The first panel from today's Girl Genius refers to Traubhünd's Universal Apocrypha of Linguistics and Verbal Ordnance: …better known these days as the Oxford English Dictionary…
In my Concise Oxford Dictionary "probable" is defined as "that may be expected to happen or prove true, likely" and "possible" is defined as "that can exist, be done, or happen." But something very strange happened to the English language on Thursday, January 21st, 2016. The words "probably" and "possibly" changed their meaning to "certainly."
Why does the Oxford English Dictionary portray feminists as rabid? -- This feed and its contents are the property of The Huffington Post, and use is subject to our terms. It may be used for personal consumption, but may not be distributed on a website.
SAN FRANCISCO — When the Oxford English Dictionary declared an emoji its 2015 word of the year, it was a bit of a head-scratcher. The emoji it singled out — an image of a laughing yellow face crying tears of joy — did not fit most people's definition of a word. To some, it was even less of a word...
Last week, an anthropologist named Michael Oman-Reagan came across a rather cringeworthy entry in the Oxford English Dictionary. Hey @OxfordWords, why is "rabid feminist" the usage example of "rabid" in your dictionary - maybe change that? pic.twitter.com/3zJnwZ3RLx— Michael Oman-Reagan...
Last week, the Oxford Dictionaries twitter account made a pretty dismissive joke about feminism when anthropologist Michael Oman-Reagan expressed concerns over the usage example "rabid feminist" in the Oxford Dictionary of English's entry for "rabid."
Language matters. You’d think the makers of the world’s preeminent English dictionary would know this better than anybody, but sometimes one wonders. Read more...
THE WAR ON LANGUAGE CONTINUES: Feminists attack Oxford Dictionary of English for ‘reinforcing sexist stereotypes’ Really, they’re just at war with reality.
Anthropologist Michael Oman-Reagan has been tweeting screenshots of usage examples from the Oxford Dictionary of English that he feels perpetuate sexist biases.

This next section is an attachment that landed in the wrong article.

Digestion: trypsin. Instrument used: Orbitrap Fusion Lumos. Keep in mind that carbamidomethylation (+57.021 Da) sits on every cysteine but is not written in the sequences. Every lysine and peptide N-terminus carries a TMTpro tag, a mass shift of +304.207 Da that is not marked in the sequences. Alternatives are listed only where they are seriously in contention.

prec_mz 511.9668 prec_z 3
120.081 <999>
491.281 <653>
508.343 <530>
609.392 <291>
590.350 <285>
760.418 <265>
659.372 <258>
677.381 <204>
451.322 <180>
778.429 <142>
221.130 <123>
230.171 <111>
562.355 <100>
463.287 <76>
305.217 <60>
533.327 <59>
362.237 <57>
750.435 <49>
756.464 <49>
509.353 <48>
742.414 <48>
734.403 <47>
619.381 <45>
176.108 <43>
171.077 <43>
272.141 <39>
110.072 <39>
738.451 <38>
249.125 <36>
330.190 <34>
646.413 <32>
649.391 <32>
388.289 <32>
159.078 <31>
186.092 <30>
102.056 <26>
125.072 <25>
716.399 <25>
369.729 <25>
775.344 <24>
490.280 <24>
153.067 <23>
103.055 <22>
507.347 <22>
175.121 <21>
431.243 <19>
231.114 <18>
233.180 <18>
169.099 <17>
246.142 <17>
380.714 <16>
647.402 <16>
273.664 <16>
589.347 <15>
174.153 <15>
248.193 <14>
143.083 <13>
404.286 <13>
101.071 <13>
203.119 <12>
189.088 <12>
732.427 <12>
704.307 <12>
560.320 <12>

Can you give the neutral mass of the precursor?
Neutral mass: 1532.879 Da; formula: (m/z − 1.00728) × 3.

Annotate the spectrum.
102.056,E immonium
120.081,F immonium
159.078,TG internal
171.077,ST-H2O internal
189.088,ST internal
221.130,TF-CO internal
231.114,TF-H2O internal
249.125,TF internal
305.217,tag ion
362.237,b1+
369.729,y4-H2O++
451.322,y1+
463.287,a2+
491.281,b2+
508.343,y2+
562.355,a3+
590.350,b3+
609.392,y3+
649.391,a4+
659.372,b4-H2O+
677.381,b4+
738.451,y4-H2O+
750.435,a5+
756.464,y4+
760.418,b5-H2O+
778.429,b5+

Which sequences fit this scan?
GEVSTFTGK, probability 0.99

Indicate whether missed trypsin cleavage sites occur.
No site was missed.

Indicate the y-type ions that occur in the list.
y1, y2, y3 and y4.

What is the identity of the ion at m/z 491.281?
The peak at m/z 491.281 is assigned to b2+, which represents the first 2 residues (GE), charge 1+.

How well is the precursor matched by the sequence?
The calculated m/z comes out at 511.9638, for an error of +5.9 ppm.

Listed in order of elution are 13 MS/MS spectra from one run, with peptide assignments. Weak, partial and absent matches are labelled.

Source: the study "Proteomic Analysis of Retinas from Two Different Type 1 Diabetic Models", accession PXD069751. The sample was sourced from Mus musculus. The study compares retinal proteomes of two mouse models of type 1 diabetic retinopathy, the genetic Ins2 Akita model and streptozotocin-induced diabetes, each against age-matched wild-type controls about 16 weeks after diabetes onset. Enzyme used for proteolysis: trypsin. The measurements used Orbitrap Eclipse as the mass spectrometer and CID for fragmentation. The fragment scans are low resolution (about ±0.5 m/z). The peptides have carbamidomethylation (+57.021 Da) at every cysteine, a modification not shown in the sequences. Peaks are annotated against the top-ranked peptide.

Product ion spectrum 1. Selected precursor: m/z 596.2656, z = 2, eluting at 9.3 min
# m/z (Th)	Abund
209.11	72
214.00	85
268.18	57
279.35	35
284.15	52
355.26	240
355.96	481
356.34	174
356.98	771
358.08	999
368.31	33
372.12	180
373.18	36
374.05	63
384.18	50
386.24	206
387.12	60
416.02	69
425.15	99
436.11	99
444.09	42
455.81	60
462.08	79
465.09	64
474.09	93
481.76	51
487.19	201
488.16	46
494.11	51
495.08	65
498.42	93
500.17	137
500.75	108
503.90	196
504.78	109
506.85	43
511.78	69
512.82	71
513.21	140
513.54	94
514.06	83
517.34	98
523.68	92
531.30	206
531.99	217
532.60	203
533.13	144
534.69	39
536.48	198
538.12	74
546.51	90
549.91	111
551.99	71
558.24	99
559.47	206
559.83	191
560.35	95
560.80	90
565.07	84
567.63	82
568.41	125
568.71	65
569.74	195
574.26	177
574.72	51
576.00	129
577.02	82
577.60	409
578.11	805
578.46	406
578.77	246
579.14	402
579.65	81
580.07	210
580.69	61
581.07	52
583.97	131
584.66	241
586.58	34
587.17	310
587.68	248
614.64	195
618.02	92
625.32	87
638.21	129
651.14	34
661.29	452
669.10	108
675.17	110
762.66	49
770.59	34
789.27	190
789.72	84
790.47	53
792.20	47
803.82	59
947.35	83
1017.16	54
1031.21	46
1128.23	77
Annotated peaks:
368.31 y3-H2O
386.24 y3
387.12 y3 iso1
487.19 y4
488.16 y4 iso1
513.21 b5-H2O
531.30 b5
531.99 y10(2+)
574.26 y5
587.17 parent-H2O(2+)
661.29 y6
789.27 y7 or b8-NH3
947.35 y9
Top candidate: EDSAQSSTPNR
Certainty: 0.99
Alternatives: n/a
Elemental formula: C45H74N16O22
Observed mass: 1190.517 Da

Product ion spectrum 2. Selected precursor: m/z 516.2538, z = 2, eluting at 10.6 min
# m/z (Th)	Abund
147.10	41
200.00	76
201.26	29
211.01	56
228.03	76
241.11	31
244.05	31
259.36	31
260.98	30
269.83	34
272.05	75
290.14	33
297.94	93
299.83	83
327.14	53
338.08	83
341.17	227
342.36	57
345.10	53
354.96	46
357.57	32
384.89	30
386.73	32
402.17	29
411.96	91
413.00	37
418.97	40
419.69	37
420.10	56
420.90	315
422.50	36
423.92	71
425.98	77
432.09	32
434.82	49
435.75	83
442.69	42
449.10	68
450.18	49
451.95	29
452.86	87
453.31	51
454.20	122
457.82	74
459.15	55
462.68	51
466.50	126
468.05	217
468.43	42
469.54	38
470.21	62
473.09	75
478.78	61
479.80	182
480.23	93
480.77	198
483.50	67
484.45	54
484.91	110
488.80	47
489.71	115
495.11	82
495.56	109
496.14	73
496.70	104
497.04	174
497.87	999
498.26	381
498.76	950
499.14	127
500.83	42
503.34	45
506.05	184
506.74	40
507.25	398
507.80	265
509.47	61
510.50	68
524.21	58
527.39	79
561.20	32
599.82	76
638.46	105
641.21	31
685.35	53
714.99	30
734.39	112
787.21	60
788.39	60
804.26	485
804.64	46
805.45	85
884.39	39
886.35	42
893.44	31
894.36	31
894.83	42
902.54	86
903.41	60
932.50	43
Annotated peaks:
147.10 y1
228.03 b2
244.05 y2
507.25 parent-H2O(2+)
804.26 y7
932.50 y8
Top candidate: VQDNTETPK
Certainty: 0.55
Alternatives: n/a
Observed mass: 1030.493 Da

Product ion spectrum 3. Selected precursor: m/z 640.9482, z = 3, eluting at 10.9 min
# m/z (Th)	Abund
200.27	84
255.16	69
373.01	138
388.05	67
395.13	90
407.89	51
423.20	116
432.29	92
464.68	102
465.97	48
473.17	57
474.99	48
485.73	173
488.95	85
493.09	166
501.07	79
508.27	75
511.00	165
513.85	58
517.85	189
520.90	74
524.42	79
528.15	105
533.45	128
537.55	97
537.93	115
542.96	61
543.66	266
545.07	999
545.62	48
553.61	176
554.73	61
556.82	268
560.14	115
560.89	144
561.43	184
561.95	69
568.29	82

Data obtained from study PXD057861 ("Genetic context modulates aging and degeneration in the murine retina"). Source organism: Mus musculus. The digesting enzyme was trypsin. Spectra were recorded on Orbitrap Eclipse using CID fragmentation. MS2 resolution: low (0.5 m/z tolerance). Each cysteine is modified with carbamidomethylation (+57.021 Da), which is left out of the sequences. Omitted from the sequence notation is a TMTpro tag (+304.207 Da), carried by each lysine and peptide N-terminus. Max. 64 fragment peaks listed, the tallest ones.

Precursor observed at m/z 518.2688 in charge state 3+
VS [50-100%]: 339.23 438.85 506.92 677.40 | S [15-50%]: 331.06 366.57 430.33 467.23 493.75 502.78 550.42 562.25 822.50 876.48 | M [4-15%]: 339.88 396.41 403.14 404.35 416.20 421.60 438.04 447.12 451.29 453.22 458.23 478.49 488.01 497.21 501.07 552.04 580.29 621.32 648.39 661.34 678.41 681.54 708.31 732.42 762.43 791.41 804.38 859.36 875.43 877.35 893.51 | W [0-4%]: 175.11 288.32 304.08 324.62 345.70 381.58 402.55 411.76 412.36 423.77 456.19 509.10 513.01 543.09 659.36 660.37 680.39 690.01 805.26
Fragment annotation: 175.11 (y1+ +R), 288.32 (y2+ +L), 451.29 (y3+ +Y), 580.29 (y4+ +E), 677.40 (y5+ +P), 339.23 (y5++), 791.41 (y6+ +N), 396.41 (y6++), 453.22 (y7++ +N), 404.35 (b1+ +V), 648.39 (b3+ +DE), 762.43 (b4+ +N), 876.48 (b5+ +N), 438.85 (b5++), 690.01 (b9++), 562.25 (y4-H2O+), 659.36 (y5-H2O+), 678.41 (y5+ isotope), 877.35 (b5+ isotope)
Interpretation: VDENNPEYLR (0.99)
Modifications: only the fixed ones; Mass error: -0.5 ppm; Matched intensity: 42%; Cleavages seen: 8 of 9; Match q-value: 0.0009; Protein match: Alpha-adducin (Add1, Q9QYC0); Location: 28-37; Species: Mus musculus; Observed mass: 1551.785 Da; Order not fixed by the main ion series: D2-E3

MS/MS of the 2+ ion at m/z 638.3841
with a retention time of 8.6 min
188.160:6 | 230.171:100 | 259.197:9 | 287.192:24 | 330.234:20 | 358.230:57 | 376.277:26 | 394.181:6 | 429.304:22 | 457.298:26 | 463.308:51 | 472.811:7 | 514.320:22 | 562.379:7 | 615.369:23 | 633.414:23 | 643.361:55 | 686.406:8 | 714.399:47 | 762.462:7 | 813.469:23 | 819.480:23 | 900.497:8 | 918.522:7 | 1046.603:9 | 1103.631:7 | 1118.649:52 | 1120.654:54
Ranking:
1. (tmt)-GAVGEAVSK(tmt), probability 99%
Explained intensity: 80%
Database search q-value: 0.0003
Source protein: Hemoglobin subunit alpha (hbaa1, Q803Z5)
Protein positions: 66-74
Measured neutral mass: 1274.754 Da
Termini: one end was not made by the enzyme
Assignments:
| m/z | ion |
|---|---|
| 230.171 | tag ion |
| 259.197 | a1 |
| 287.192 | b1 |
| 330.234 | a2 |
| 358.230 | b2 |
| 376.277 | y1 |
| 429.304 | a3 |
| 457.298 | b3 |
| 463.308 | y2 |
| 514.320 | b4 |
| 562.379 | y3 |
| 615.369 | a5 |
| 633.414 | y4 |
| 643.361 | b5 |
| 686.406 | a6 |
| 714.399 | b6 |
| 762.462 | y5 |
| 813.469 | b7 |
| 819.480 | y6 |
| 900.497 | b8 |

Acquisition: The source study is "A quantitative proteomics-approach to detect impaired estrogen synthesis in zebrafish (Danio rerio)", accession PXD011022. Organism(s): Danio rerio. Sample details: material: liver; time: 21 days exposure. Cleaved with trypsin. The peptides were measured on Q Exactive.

Q: Why is the expression “Here’s how!” used as a toast? Nobody I know has an answer, including my martini-loving 94-year-old mom. A: The expression is described in the Oxford English Dictionary as “a formula used in drinking healths,” but there’s no clue about what it means. The OED’s earliest citation is from the late... ? Read More: Here’s how!
A 1989 edition of the Oxford English Dictionary, which contains 59 million words. (Photo: Cofrin Library/flickr) A shot rang out into the cold night air in Lambeth Marsh, a notorious London slum. Police officers rushed to the scene. There, they found a well-dressed surgeon, Dr. Show More Summary
2015 was an major year for the English language - Oxford Dictionaries crowned an emoji word of the year and slang played an integral part of social media, more than ever before. But some of these slang words have been so overplayed, they need to go away... stat. Ahead, check out 12 terms that everyone should stop saying in 2016 and replace with these instead - amirite?!
Categories: eProcurement / Procurement, P2P, Solution Providers, Technology Tags: PRO Sometimes you need to turn the dial up to 11. This expression, which actually made it into the Shorter Oxford English Dictionary, comes from the cult...Show More Summary
The language of dining is changing to reflect new menus and new hashtags, and the Oxford English Dictionary adopted plenty of food slang this year.
Eggnog can trace its roots back as far as the 14th century, when medieval Englishmen enjoyed a hot cocktail known as posset. Posset didn’t contain eggs – the Oxford English Dictionary describes it as “a drink made of hot milk curdled...Show More Summary
othmeralia: The Crucible! The Oxford English Dictionary (OED) defines a crucible as a vessel, usually of earthenware, made to endure great heat, used for fusing metals, etc.; a melting-pot – so when I was asked to assist with a name...Show More Summary
Q: Is “swoft” a word? I’ve been told it’s an old word for a liar, but I can’t find it in my dictionary. A: “Swoft” is a very rare word, but it isn’t about lying. It’s about dirt and dust bunnies. The Oxford English Dictionary defines “swoft” as “sweepings.” This isn’t a word you... ? Read More: Swoft-boating
The Oxford English Dictionary's recent announced that its 2015 "word" of the year is an emoji confirmed that texting is indeed creating a whole new... not language, exactly, but certainly a distinctive dialect. This extremely abbreviated...Show More Summary
Just what the world needs now—'vagmojis'! The Oxford English Dictionary has declared "emoji" the word of the year, so you know the proliferation of emojis is a serious matter! Now entering the fray, vagina emojis! Or, if you prefer,Show More Summary
On Monday, the Oxford English Dictionary unveiled 2015’s “word of the year.” There were some pretty tough competitors - from “sharing economy” to “lumbersexual” to “on fleek.” But in the...